In the example of the OleDbExecution object in Listing 5-59, the Error collection of the exception is looped through after the exception is thrown, and both the error messages and the error codes are placed in a string to be printed out in a MessageBox control.

Listing 5-59. Utilizing the OleDbError Collection

        Catch e As OleDbException

            Dim strMessage As String = " "
            For i As Integer = 0 To ae.Errors.Count - 1
                strMessage += (e.Errors(i).Message & " - ") + e.Errors(i).SQLState & vbLf
        End Try

Table 5-35 describes Message, SQLState, and other properties in OleDbError that contain information after the error that is caught.

Table 5-35. The OleDbError Class Properties





Gives a brief description of the error


Gives error information specific to the particular database being accessed through ADO.NET


Name of the object producing the error


A five- character error code representing the standard ANSI SQL error code for the Particular error

Listing 5-60 used the SqlServer Exception class. You print the server name, message, and error code in a message box.

Note: The StringWriter Class is defined in the System.I0 namespace. You need to add using System.I0; to your project. 

Listing 5-60. Catching error using the SqlException class

        ' create a connection object
        Dim ConnectionString As String = "Integrated Security = SSPI;" & "Initial Catalog = Northwind1;" & "Data Source = localhost;"
        Dim conn As New SqlConnection(ConnectionString)

            ' open the connection
        Catch ae As SqlException

            Dim sw As New StringWriter()
            sw.WriteLine("{0}: Threw an Error:***{1}***" & "with SqlServer code {2}", ae.Errors(0).Server, ae.Errors(0).Message, ae.Errors(0).Number)
        End Try

Table 5-36 shows a list of properties that can be accessed in the SqlError to give you information about your error. The SqlError is a bit more extensive in that it can tell you more an error than the OleDbError.

Table 5-36. SqlError Properties





Gives description of the error


Line number within the list of Sql commands or stored procedure causing the error


Line of source code producing the error


the number modifying the error in order to provide some more information about the error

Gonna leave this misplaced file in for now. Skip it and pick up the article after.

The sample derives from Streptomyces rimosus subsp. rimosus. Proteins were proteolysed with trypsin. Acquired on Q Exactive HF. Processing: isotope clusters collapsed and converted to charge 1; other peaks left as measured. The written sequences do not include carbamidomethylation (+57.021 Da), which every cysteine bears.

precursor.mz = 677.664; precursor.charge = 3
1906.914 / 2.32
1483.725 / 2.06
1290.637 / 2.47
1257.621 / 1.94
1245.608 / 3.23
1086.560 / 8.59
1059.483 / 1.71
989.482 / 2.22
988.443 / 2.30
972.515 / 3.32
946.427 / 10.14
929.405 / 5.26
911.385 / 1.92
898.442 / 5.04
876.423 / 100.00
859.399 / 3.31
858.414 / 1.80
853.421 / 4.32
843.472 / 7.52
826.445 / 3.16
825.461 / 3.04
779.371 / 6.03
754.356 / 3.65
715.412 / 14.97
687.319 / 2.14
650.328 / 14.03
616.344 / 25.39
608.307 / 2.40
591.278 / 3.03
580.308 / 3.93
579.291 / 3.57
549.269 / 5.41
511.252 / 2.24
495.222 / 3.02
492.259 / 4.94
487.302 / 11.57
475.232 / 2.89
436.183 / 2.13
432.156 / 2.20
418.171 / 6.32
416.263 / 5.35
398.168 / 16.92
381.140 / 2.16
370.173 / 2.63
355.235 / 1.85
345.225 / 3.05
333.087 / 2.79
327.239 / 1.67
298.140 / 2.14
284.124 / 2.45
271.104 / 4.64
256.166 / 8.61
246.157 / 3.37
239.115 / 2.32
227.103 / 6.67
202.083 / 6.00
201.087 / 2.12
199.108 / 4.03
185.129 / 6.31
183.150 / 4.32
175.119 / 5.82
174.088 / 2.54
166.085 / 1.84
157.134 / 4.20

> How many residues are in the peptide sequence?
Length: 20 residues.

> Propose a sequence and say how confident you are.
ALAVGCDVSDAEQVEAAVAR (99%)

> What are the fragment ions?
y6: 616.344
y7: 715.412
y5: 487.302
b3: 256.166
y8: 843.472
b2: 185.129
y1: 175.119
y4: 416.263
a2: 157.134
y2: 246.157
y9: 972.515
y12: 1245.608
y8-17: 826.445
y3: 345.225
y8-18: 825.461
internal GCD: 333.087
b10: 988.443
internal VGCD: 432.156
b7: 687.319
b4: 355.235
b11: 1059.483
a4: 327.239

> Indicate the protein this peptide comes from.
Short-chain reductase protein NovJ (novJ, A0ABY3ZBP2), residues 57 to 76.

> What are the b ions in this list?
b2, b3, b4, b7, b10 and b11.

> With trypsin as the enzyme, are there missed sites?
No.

Gets the number (integer) identifying the error


Name of the stored procedure causing the error (string)

InfoMessageEventHandler: Listening to Warnings

Information or warning message is sometimes produced after a query is executed on a database. If you need to "listen" for these messages, .NET provides a mechanism for doing this. The event for listening to information messages in the Northwind database is trapped in the Connection object for this database and can be delegated with the following line of code in the InitializeComponent() method for your .NET project:

Dim + As Me.NorthwindConnection.InfoMessage = NewSystem.Data.OleDb.OleDbInfoMessageEventHandler(Me.NorthwindConnection_infoMessage)

You also need to create the NorthwindConnection-InfoMessage method, to which the event is delegated:

Private Property sender,() As NorthwindConnection_InfoMessage(object
    End Property
Private Function e)() As System.Data.OleDb.OleDbMessageEventArgs
    End Function

The message Box in this code shows the first information message passed in form the InfoMessageEvent argument. This event argument contains an ErrorCollection much the same way an Exception object contains an ErrorColelction. The errors for this information message are warnings and information message, as opposed to the more serious database error such as bad queries.


Hope this article would have helped you in understanding 
Rollback, Commit, and Savepoints in ADO.NET. See my other articles on the website on ADO.NET.